kelp photo
Image by Rory MacNish

Kelp Aquaculture Feasibility Study

kelp string deployment 1

Kelp Aquaculture Feasibility Study


Kelp and eelgrass

Kelp Aquaculture Feasibility Study

Funded by Suffolk County Water Quality Protection and Restoration Program
and Land Stewardship Initiative

Seaweed aquaculture is an emerging “green industry” that has the potential to benefit our region, both environmentally and economically. Cornell Cooperative Extension of Suffolk County has recently become involved in a project called “The Peconic Estuary Seaweed Aquaculture Feasibility Study.” Two main goals of this study are to determine the viability of commercial seaweed farming in our local waters, and to analyze the interest and demand for kelp products in local markets.

Eelgrass, kelp and other macroalgae off of Fisher's Island, NY. kelp string deployment 1 Kelp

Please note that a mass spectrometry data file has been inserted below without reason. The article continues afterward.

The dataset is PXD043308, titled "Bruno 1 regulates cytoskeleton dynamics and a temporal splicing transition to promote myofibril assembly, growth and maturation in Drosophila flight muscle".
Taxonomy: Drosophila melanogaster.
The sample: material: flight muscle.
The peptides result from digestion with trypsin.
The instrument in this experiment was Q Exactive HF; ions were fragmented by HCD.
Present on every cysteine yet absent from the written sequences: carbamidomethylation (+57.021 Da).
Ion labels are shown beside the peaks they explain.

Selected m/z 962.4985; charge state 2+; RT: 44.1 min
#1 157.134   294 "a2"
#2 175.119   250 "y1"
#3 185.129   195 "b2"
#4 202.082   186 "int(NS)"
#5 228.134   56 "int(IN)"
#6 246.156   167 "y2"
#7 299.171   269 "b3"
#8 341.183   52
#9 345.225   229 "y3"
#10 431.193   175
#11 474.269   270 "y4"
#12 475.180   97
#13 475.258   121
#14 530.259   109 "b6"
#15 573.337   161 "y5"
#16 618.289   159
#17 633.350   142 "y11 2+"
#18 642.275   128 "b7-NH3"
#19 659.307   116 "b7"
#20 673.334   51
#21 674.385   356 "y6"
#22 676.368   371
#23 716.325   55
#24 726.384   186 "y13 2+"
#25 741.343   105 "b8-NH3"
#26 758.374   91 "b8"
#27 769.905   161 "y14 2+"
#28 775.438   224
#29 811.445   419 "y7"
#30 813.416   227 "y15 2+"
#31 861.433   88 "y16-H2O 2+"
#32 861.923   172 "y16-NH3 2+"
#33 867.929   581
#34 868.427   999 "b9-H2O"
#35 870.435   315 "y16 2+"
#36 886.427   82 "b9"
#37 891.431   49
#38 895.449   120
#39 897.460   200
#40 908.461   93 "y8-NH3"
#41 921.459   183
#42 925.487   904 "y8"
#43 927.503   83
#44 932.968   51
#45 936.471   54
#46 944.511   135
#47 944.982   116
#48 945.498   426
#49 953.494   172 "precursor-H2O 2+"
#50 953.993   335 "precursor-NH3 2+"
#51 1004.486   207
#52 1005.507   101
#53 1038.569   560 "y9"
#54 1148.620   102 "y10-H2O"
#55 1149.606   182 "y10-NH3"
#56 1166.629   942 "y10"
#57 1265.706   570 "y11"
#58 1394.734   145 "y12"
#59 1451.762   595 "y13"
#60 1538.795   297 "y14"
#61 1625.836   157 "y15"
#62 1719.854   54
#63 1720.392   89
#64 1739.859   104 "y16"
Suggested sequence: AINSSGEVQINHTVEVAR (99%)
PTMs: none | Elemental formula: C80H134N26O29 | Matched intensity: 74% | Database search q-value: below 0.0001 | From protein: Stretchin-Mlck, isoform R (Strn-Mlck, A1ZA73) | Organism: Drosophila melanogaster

Currently, as part of this pilot study conducted in collaboration with The University of Connecticut, kelp is being grown throughout five locations within the Peconic Estuary to examine how well the species grows in our waters. Kelp improves water quality by extracting excess nutrients and it is a sustainable, renewable product. There are a variety of practical uses for kelp products, ranging from health and beauty to supplements and food. Our study aims to specifically focus on the potential for kelp utilization in three distinct local industries, culinary, cosmetics, and agricultural.

Download Kelp Fact Sheet

Kelp Fact Sheet General

Learn more about this project on our blog here:

Last updated May 26, 2022